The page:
The International Federation of Journalists (IFJ) today condemned “threats to independent journalism and free expression” in Senegal after a politician threatened radio journalists and a judge sentenced the director of a newspaper to jail for slander.
The IFJ was concerned that the two incidents were indications of the hostility of Senegalese officials toward a free and independent press.
On Tuesday Ndiogou Wack Seck, director of the daily newspaper Il est midi, which is closely linked to the ruling party of the government, was convicted of slandering two close relations of President Abdoulaye Wade. The Correctional Court of Dakar sentenced Seck to six months in jail, assessed a heavy fine against him, banned publication of the newspaper for three months and prohibited him from acting as director during those three months.
“We protest against the judgment of Ndiogou Wack Seck and this heavy fine,” said Gabriel Baglo Director of IFJ Africa office. “We are worried by the persistence of the authorities of Senegal to maintain these draconian and retrograde laws, which block press freedom in the country.”
The court fined Seck 40 million Francs CFA (60.900 euros) in damages to be paid to the plaintiffs, Senegalese State lawyer Ousmane Sèye and Alex Ndiaye, a close relation of the President. They sued Seck for writing an article published on 14 November 2006 that said during the negotiations that led to the release of the ex-Prime Minister Idrissa Seck, Sèye and Ndiaye, agents of the President, accepted bribes from Seck.
Idrissa Seck, also mayor of the town of Thiès, was imprisoned for seven months after he was convicted of embezzling funds intended for construction projects.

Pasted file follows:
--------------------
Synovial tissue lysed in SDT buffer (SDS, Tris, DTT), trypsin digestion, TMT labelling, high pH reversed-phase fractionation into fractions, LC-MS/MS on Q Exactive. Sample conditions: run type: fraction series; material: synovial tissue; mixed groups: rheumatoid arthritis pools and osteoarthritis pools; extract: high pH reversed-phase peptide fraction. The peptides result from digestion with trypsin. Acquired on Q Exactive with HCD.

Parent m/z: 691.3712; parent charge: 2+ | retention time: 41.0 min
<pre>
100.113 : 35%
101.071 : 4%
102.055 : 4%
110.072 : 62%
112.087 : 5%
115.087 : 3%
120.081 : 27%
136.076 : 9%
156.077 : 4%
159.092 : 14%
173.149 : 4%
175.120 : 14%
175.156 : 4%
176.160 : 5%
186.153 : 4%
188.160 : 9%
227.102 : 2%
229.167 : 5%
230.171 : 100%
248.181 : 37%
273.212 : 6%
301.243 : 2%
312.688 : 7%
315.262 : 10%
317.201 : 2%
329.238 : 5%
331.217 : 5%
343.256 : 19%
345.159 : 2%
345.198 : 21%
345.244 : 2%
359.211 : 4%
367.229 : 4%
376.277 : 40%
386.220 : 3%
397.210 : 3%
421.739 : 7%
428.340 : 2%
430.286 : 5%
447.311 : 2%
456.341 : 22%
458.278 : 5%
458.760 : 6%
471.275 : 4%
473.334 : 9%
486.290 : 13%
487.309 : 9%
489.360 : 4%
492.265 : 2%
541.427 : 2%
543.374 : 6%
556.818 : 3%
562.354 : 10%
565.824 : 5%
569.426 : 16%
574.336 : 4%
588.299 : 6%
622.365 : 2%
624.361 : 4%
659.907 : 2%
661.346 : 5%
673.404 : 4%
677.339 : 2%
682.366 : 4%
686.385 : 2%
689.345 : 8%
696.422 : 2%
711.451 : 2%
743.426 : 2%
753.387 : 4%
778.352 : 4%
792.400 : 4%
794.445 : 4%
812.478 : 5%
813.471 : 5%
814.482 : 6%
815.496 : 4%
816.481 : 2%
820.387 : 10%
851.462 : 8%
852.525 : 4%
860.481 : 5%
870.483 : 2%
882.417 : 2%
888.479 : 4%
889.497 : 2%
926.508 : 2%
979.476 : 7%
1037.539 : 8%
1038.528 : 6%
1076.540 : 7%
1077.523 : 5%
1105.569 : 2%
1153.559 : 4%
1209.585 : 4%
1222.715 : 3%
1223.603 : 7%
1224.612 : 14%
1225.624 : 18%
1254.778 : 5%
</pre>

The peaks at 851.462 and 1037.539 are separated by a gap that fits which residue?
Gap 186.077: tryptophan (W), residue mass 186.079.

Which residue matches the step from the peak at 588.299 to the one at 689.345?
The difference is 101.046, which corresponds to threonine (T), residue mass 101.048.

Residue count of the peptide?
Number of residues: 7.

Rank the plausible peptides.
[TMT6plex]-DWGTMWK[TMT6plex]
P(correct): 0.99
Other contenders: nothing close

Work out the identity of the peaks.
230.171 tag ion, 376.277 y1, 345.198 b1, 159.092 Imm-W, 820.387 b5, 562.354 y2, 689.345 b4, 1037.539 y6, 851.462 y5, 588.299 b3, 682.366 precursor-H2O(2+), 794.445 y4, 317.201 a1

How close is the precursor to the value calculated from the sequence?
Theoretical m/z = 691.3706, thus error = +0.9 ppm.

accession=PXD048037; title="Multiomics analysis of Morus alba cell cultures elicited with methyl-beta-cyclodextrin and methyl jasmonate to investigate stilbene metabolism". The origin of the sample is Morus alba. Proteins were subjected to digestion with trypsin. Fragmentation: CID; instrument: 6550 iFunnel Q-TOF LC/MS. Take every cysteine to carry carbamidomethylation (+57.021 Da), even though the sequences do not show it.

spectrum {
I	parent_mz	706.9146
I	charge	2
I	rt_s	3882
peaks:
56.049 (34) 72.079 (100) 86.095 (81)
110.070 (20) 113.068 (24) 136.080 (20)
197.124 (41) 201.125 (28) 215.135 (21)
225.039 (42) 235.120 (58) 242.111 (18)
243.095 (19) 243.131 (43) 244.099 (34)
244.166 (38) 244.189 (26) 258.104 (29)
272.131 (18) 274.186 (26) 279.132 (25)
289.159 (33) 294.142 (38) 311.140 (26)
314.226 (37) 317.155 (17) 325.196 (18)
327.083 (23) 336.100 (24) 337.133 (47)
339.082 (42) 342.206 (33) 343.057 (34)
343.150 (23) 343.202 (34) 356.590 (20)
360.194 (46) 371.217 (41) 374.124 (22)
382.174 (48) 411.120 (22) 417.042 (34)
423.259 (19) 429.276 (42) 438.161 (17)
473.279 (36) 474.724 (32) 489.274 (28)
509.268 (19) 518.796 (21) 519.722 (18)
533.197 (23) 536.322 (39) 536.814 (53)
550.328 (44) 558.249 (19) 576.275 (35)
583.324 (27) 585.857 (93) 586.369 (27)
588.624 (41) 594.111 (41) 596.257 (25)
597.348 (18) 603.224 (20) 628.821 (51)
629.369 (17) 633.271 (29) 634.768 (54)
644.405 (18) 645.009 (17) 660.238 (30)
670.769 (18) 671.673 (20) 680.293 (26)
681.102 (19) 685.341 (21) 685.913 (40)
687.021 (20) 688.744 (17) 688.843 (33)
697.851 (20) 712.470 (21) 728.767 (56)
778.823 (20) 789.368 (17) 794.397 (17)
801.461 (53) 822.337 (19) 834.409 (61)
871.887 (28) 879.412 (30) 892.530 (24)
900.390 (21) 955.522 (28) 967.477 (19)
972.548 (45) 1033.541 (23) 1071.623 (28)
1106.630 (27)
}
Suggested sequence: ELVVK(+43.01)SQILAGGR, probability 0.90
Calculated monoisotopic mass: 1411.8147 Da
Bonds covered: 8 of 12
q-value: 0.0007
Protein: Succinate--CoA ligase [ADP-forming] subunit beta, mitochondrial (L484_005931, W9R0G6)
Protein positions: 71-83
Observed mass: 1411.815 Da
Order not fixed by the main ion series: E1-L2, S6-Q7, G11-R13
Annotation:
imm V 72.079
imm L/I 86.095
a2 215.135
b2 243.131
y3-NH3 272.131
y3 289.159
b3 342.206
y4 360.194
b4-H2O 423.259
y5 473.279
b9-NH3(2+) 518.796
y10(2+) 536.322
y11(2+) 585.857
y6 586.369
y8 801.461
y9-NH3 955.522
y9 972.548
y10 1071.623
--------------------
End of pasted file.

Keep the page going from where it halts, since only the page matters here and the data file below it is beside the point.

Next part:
In a separate incident on Wednesday, Moustapha Cissé Lô, the leader in Touba (Central Senegal) of the ruling party and member of the Republic Counsel, raided Radio Disso FM, a radio station based in the region. According to Ibrahima Benjamin Diagne, director of the station, Lô arrived at the station’s offices on Wednesday evening with about 10 young men to complain about a programme that aired on the radio some hours before.
During the programme, a listener had called in to say he was offended because Lô was on the list of ruling party candidates in the upcoming legislative elections.
“Mr. Lô said in our newsroom and to the whole staff that “the first one who will say my name on your station, I will kill him. And I will send my men to ransack your radio,” Diagne said.
The National Union of Media Professionals of Senegal (SYNPICS), called on the media professionals in Senegal to boycott all of Lô’s events and activities. SYNPICS said it will give legal support to the journalists of Radio Disso Fm and file a civil suit.
“We firmly condemn these threats and will follow this situation closely,” the IFJ’s Baglo said.
For further information contact the IFJ: +221 842 01 43
The IFJ represents over 500,000 journalists in more than 100 countries